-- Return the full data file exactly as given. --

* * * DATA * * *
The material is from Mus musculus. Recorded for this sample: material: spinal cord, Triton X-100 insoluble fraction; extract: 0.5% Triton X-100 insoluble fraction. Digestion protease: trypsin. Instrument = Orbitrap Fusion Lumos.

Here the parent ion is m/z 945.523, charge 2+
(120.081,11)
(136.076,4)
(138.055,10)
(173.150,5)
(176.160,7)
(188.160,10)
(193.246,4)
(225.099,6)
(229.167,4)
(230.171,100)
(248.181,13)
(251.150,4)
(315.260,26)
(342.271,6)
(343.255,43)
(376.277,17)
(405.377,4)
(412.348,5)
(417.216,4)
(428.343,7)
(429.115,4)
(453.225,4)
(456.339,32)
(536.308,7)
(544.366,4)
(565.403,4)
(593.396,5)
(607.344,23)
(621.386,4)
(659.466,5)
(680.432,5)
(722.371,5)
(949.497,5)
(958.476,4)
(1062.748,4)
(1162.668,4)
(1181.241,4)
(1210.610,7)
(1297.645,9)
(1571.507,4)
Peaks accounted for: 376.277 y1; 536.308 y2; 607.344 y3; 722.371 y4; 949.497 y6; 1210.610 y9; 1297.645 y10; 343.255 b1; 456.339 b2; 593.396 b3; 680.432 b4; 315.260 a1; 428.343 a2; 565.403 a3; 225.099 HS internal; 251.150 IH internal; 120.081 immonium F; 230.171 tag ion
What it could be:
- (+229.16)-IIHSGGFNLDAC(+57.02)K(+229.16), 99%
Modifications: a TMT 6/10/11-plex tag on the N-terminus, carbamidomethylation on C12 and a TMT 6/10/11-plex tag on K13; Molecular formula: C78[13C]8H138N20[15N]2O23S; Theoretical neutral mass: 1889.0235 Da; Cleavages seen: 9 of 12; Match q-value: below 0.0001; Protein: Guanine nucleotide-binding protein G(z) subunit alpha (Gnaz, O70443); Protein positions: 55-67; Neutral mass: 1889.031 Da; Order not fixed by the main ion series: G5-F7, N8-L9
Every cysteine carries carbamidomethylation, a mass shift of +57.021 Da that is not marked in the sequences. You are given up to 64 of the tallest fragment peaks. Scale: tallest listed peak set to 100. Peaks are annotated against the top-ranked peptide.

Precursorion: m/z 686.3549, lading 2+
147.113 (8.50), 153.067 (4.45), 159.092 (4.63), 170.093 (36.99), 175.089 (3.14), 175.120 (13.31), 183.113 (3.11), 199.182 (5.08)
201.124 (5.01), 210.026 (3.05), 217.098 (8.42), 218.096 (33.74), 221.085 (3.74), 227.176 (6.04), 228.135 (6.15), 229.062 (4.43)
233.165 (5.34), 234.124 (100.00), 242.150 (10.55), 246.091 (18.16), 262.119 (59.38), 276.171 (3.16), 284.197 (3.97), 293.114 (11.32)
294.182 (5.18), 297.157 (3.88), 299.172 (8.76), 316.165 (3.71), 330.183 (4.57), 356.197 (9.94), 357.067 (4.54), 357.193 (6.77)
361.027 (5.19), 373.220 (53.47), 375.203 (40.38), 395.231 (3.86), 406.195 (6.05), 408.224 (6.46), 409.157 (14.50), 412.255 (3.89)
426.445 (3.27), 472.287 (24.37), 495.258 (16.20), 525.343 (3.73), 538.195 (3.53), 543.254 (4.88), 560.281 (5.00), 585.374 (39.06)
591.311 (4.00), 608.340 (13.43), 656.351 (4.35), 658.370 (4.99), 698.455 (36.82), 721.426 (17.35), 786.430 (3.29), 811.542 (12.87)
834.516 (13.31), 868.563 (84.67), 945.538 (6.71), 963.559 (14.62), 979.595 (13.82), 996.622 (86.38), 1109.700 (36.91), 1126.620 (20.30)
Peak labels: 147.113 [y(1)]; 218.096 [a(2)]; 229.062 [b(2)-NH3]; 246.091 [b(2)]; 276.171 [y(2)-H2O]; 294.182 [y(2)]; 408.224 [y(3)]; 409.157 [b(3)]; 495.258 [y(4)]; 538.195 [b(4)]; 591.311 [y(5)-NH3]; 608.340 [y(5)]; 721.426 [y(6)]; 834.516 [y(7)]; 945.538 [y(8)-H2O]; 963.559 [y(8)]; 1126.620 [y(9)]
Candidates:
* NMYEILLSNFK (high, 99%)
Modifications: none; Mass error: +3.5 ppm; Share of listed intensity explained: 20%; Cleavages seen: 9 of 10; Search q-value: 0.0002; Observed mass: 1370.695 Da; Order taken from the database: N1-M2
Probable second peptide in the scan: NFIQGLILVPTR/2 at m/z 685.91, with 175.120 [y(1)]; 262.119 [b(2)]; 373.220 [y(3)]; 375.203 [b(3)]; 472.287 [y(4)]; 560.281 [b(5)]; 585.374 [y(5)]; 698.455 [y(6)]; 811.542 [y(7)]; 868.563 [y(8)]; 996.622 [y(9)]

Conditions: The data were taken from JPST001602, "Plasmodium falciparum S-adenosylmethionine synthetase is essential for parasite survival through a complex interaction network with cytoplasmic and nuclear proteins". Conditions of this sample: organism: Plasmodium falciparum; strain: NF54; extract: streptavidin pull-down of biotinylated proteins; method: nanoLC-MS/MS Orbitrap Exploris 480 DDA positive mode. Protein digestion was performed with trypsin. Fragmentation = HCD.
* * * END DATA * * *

The material is from Mus musculus. Recorded for this sample: material: spinal cord, Triton X-100 insoluble fraction; extract: 0.5% Triton X-100 insoluble fraction. Digestion protease: trypsin. Instrument = Orbitrap Fusion Lumos.

Here the parent ion is m/z 945.523, charge 2+
(120.081,11)
(136.076,4)
(138.055,10)
(173.150,5)
(176.160,7)
(188.160,10)
(193.246,4)
(225.099,6)
(229.167,4)
(230.171,100)
(248.181,13)
(251.150,4)
(315.260,26)
(342.271,6)
(343.255,43)
(376.277,17)
(405.377,4)
(412.348,5)
(417.216,4)
(428.343,7)
(429.115,4)
(453.225,4)
(456.339,32)
(536.308,7)
(544.366,4)
(565.403,4)
(593.396,5)
(607.344,23)
(621.386,4)
(659.466,5)
(680.432,5)
(722.371,5)
(949.497,5)
(958.476,4)
(1062.748,4)
(1162.668,4)
(1181.241,4)
(1210.610,7)
(1297.645,9)
(1571.507,4)
Peaks accounted for: 376.277 y1; 536.308 y2; 607.344 y3; 722.371 y4; 949.497 y6; 1210.610 y9; 1297.645 y10; 343.255 b1; 456.339 b2; 593.396 b3; 680.432 b4; 315.260 a1; 428.343 a2; 565.403 a3; 225.099 HS internal; 251.150 IH internal; 120.081 immonium F; 230.171 tag ion
What it could be:
- (+229.16)-IIHSGGFNLDAC(+57.02)K(+229.16), 99%
Modifications: a TMT 6/10/11-plex tag on the N-terminus, carbamidomethylation on C12 and a TMT 6/10/11-plex tag on K13; Molecular formula: C78[13C]8H138N20[15N]2O23S; Theoretical neutral mass: 1889.0235 Da; Cleavages seen: 9 of 12; Match q-value: below 0.0001; Protein: Guanine nucleotide-binding protein G(z) subunit alpha (Gnaz, O70443); Protein positions: 55-67; Neutral mass: 1889.031 Da; Order not fixed by the main ion series: G5-F7, N8-L9
Every cysteine carries carbamidomethylation, a mass shift of +57.021 Da that is not marked in the sequences. You are given up to 64 of the tallest fragment peaks. Scale: tallest listed peak set to 100. Peaks are annotated against the top-ranked peptide.

Precursorion: m/z 686.3549, lading 2+
147.113 (8.50), 153.067 (4.45), 159.092 (4.63), 170.093 (36.99), 175.089 (3.14), 175.120 (13.31), 183.113 (3.11), 199.182 (5.08)
201.124 (5.01), 210.026 (3.05), 217.098 (8.42), 218.096 (33.74), 221.085 (3.74), 227.176 (6.04), 228.135 (6.15), 229.062 (4.43)
233.165 (5.34), 234.124 (100.00), 242.150 (10.55), 246.091 (18.16), 262.119 (59.38), 276.171 (3.16), 284.197 (3.97), 293.114 (11.32)
294.182 (5.18), 297.157 (3.88), 299.172 (8.76), 316.165 (3.71), 330.183 (4.57), 356.197 (9.94), 357.067 (4.54), 357.193 (6.77)
361.027 (5.19), 373.220 (53.47), 375.203 (40.38), 395.231 (3.86), 406.195 (6.05), 408.224 (6.46), 409.157 (14.50), 412.255 (3.89)
426.445 (3.27), 472.287 (24.37), 495.258 (16.20), 525.343 (3.73), 538.195 (3.53), 543.254 (4.88), 560.281 (5.00), 585.374 (39.06)
591.311 (4.00), 608.340 (13.43), 656.351 (4.35), 658.370 (4.99), 698.455 (36.82), 721.426 (17.35), 786.430 (3.29), 811.542 (12.87)
834.516 (13.31), 868.563 (84.67), 945.538 (6.71), 963.559 (14.62), 979.595 (13.82), 996.622 (86.38), 1109.700 (36.91), 1126.620 (20.30)
Peak labels: 147.113 [y(1)]; 218.096 [a(2)]; 229.062 [b(2)-NH3]; 246.091 [b(2)]; 276.171 [y(2)-H2O]; 294.182 [y(2)]; 408.224 [y(3)]; 409.157 [b(3)]; 495.258 [y(4)]; 538.195 [b(4)]; 591.311 [y(5)-NH3]; 608.340 [y(5)]; 721.426 [y(6)]; 834.516 [y(7)]; 945.538 [y(8)-H2O]; 963.559 [y(8)]; 1126.620 [y(9)]
Candidates:
* NMYEILLSNFK (high, 99%)
Modifications: none; Mass error: +3.5 ppm; Share of listed intensity explained: 20%; Cleavages seen: 9 of 10; Search q-value: 0.0002; Observed mass: 1370.695 Da; Order taken from the database: N1-M2
Probable second peptide in the scan: NFIQGLILVPTR/2 at m/z 685.91, with 175.120 [y(1)]; 262.119 [b(2)]; 373.220 [y(3)]; 375.203 [b(3)]; 472.287 [y(4)]; 560.281 [b(5)]; 585.374 [y(5)]; 698.455 [y(6)]; 811.542 [y(7)]; 868.563 [y(8)]; 996.622 [y(9)]

Conditions: The data were taken from JPST001602, "Plasmodium falciparum S-adenosylmethionine synthetase is essential for parasite survival through a complex interaction network with cytoplasmic and nuclear proteins". Conditions of this sample: organism: Plasmodium falciparum; strain: NF54; extract: streptavidin pull-down of biotinylated proteins; method: nanoLC-MS/MS Orbitrap Exploris 480 DDA positive mode. Protein digestion was performed with trypsin. Fragmentation = HCD.